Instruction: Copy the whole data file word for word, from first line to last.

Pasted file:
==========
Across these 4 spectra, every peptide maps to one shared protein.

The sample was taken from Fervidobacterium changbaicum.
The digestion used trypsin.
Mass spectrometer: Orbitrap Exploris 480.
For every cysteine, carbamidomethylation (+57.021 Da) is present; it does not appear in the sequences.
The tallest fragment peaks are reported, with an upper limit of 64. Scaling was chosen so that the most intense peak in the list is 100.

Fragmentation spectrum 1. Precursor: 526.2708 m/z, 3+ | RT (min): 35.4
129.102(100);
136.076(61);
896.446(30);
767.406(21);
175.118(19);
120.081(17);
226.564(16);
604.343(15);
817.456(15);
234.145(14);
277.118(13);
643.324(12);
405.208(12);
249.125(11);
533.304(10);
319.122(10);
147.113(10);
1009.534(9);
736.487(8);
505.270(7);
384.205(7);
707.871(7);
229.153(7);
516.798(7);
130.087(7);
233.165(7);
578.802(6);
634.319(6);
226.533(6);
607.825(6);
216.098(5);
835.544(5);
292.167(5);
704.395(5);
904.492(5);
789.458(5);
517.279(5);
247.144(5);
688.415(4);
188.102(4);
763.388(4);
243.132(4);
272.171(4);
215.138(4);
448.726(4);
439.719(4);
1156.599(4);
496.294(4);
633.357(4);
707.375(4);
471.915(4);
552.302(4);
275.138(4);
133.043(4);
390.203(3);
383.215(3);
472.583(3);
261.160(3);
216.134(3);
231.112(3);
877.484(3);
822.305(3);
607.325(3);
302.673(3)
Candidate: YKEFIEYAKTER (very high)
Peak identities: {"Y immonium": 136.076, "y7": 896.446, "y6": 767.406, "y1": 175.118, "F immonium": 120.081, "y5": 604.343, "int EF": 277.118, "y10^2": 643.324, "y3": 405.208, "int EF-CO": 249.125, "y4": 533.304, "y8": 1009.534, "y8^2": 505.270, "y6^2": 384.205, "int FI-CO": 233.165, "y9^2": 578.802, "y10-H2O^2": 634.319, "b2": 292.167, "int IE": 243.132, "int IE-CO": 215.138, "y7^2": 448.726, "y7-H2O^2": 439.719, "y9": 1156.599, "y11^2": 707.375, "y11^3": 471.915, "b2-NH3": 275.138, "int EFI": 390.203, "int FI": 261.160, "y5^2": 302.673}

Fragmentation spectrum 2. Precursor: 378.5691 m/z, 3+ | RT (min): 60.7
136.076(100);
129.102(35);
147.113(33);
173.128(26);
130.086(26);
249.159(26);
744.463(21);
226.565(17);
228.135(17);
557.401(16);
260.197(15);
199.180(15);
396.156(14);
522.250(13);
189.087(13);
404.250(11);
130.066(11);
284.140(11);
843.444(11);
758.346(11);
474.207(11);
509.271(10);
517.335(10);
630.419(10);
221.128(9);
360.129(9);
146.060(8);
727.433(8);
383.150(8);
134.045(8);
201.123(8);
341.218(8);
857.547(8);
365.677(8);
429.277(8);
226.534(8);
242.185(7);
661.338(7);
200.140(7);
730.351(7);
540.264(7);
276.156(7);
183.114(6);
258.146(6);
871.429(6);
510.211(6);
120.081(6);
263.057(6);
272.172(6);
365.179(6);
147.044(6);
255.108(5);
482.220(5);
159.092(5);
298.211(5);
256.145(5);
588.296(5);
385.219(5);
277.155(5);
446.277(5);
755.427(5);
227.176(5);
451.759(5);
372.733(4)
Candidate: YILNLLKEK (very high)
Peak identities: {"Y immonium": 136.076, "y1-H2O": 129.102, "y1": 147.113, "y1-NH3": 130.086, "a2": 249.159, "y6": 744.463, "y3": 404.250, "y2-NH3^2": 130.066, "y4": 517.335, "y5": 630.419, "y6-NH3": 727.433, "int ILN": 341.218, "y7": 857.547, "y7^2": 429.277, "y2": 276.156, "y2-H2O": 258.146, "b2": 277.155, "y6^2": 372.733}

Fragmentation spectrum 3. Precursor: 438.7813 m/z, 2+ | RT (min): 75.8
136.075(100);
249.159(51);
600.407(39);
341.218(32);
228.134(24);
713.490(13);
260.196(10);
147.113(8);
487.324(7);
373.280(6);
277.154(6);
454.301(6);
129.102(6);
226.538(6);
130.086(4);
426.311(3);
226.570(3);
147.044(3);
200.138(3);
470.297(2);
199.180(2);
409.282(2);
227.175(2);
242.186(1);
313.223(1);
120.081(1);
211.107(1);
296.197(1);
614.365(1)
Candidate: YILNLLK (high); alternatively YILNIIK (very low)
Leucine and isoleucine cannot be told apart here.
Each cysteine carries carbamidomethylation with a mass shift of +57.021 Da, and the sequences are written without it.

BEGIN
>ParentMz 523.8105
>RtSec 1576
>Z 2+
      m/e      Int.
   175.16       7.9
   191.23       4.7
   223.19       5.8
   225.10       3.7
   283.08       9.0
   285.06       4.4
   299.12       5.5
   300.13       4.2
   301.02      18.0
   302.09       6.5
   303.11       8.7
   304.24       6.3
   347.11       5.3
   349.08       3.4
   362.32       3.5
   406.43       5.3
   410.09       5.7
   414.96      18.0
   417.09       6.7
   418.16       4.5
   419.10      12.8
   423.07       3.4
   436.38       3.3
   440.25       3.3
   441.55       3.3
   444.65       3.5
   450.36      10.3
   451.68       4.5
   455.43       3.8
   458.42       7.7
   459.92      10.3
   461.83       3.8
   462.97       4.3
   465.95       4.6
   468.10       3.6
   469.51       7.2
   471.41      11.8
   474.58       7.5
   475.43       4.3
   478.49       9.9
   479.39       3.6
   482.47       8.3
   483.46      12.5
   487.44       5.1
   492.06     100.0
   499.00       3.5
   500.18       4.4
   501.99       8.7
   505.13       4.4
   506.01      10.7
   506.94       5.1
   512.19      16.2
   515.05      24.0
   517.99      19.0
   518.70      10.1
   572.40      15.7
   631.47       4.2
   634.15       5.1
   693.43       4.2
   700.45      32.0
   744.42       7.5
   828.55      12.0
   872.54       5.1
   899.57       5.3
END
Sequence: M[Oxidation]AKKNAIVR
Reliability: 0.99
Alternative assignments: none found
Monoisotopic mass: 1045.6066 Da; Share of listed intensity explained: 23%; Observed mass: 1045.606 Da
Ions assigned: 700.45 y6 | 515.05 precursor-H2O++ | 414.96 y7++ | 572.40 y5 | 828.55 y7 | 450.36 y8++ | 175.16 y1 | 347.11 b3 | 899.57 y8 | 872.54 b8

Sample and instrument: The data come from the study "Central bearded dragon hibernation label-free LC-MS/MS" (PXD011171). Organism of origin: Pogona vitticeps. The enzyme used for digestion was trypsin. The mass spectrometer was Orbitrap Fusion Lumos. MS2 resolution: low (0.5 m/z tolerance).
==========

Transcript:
Across these 4 spectra, every peptide maps to one shared protein.

The sample was taken from Fervidobacterium changbaicum.
The digestion used trypsin.
Mass spectrometer: Orbitrap Exploris 480.
For every cysteine, carbamidomethylation (+57.021 Da) is present; it does not appear in the sequences.
The tallest fragment peaks are reported, with an upper limit of 64. Scaling was chosen so that the most intense peak in the list is 100.

Fragmentation spectrum 1. Precursor: 526.2708 m/z, 3+ | RT (min): 35.4
129.102(100);
136.076(61);
896.446(30);
767.406(21);
175.118(19);
120.081(17);
226.564(16);
604.343(15);
817.456(15);
234.145(14);
277.118(13);
643.324(12);
405.208(12);
249.125(11);
533.304(10);
319.122(10);
147.113(10);
1009.534(9);
736.487(8);
505.270(7);
384.205(7);
707.871(7);
229.153(7);
516.798(7);
130.087(7);
233.165(7);
578.802(6);
634.319(6);
226.533(6);
607.825(6);
216.098(5);
835.544(5);
292.167(5);
704.395(5);
904.492(5);
789.458(5);
517.279(5);
247.144(5);
688.415(4);
188.102(4);
763.388(4);
243.132(4);
272.171(4);
215.138(4);
448.726(4);
439.719(4);
1156.599(4);
496.294(4);
633.357(4);
707.375(4);
471.915(4);
552.302(4);
275.138(4);
133.043(4);
390.203(3);
383.215(3);
472.583(3);
261.160(3);
216.134(3);
231.112(3);
877.484(3);
822.305(3);
607.325(3);
302.673(3)
Candidate: YKEFIEYAKTER (very high)
Peak identities: {"Y immonium": 136.076, "y7": 896.446, "y6": 767.406, "y1": 175.118, "F immonium": 120.081, "y5": 604.343, "int EF": 277.118, "y10^2": 643.324, "y3": 405.208, "int EF-CO": 249.125, "y4": 533.304, "y8": 1009.534, "y8^2": 505.270, "y6^2": 384.205, "int FI-CO": 233.165, "y9^2": 578.802, "y10-H2O^2": 634.319, "b2": 292.167, "int IE": 243.132, "int IE-CO": 215.138, "y7^2": 448.726, "y7-H2O^2": 439.719, "y9": 1156.599, "y11^2": 707.375, "y11^3": 471.915, "b2-NH3": 275.138, "int EFI": 390.203, "int FI": 261.160, "y5^2": 302.673}

Fragmentation spectrum 2. Precursor: 378.5691 m/z, 3+ | RT (min): 60.7
136.076(100);
129.102(35);
147.113(33);
173.128(26);
130.086(26);
249.159(26);
744.463(21);
226.565(17);
228.135(17);
557.401(16);
260.197(15);
199.180(15);
396.156(14);
522.250(13);
189.087(13);
404.250(11);
130.066(11);
284.140(11);
843.444(11);
758.346(11);
474.207(11);
509.271(10);
517.335(10);
630.419(10);
221.128(9);
360.129(9);
146.060(8);
727.433(8);
383.150(8);
134.045(8);
201.123(8);
341.218(8);
857.547(8);
365.677(8);
429.277(8);
226.534(8);
242.185(7);
661.338(7);
200.140(7);
730.351(7);
540.264(7);
276.156(7);
183.114(6);
258.146(6);
871.429(6);
510.211(6);
120.081(6);
263.057(6);
272.172(6);
365.179(6);
147.044(6);
255.108(5);
482.220(5);
159.092(5);
298.211(5);
256.145(5);
588.296(5);
385.219(5);
277.155(5);
446.277(5);
755.427(5);
227.176(5);
451.759(5);
372.733(4)
Candidate: YILNLLKEK (very high)
Peak identities: {"Y immonium": 136.076, "y1-H2O": 129.102, "y1": 147.113, "y1-NH3": 130.086, "a2": 249.159, "y6": 744.463, "y3": 404.250, "y2-NH3^2": 130.066, "y4": 517.335, "y5": 630.419, "y6-NH3": 727.433, "int ILN": 341.218, "y7": 857.547, "y7^2": 429.277, "y2": 276.156, "y2-H2O": 258.146, "b2": 277.155, "y6^2": 372.733}

Fragmentation spectrum 3. Precursor: 438.7813 m/z, 2+ | RT (min): 75.8
136.075(100);
249.159(51);
600.407(39);
341.218(32);
228.134(24);
713.490(13);
260.196(10);
147.113(8);
487.324(7);
373.280(6);
277.154(6);
454.301(6);
129.102(6);
226.538(6);
130.086(4);
426.311(3);
226.570(3);
147.044(3);
200.138(3);
470.297(2);
199.180(2);
409.282(2);
227.175(2);
242.186(1);
313.223(1);
120.081(1);
211.107(1);
296.197(1);
614.365(1)
Candidate: YILNLLK (high); alternatively YILNIIK (very low)
Leucine and isoleucine cannot be told apart here.
Each cysteine carries carbamidomethylation with a mass shift of +57.021 Da, and the sequences are written without it.

BEGIN
>ParentMz 523.8105
>RtSec 1576
>Z 2+
      m/e      Int.
   175.16       7.9
   191.23       4.7
   223.19       5.8
   225.10       3.7
   283.08       9.0
   285.06       4.4
   299.12       5.5
   300.13       4.2
   301.02      18.0
   302.09       6.5
   303.11       8.7
   304.24       6.3
   347.11       5.3
   349.08       3.4
   362.32       3.5
   406.43       5.3
   410.09       5.7
   414.96      18.0
   417.09       6.7
   418.16       4.5
   419.10      12.8
   423.07       3.4
   436.38       3.3
   440.25       3.3
   441.55       3.3
   444.65       3.5
   450.36      10.3
   451.68       4.5
   455.43       3.8
   458.42       7.7
   459.92      10.3
   461.83       3.8
   462.97       4.3
   465.95       4.6
   468.10       3.6
   469.51       7.2
   471.41      11.8
   474.58       7.5
   475.43       4.3
   478.49       9.9
   479.39       3.6
   482.47       8.3
   483.46      12.5
   487.44       5.1
   492.06     100.0
   499.00       3.5
   500.18       4.4
   501.99       8.7
   505.13       4.4
   506.01      10.7
   506.94       5.1
   512.19      16.2
   515.05      24.0
   517.99      19.0
   518.70      10.1
   572.40      15.7
   631.47       4.2
   634.15       5.1
   693.43       4.2
   700.45      32.0
   744.42       7.5
   828.55      12.0
   872.54       5.1
   899.57       5.3
END
Sequence: M[Oxidation]AKKNAIVR
Reliability: 0.99
Alternative assignments: none found
Monoisotopic mass: 1045.6066 Da; Share of listed intensity explained: 23%; Observed mass: 1045.606 Da
Ions assigned: 700.45 y6 | 515.05 precursor-H2O++ | 414.96 y7++ | 572.40 y5 | 828.55 y7 | 450.36 y8++ | 175.16 y1 | 347.11 b3 | 899.57 y8 | 872.54 b8

Sample and instrument: The data come from the study "Central bearded dragon hibernation label-free LC-MS/MS" (PXD011171). Organism of origin: Pogona vitticeps. The enzyme used for digestion was trypsin. The mass spectrometer was Orbitrap Fusion Lumos. MS2 resolution: low (0.5 m/z tolerance).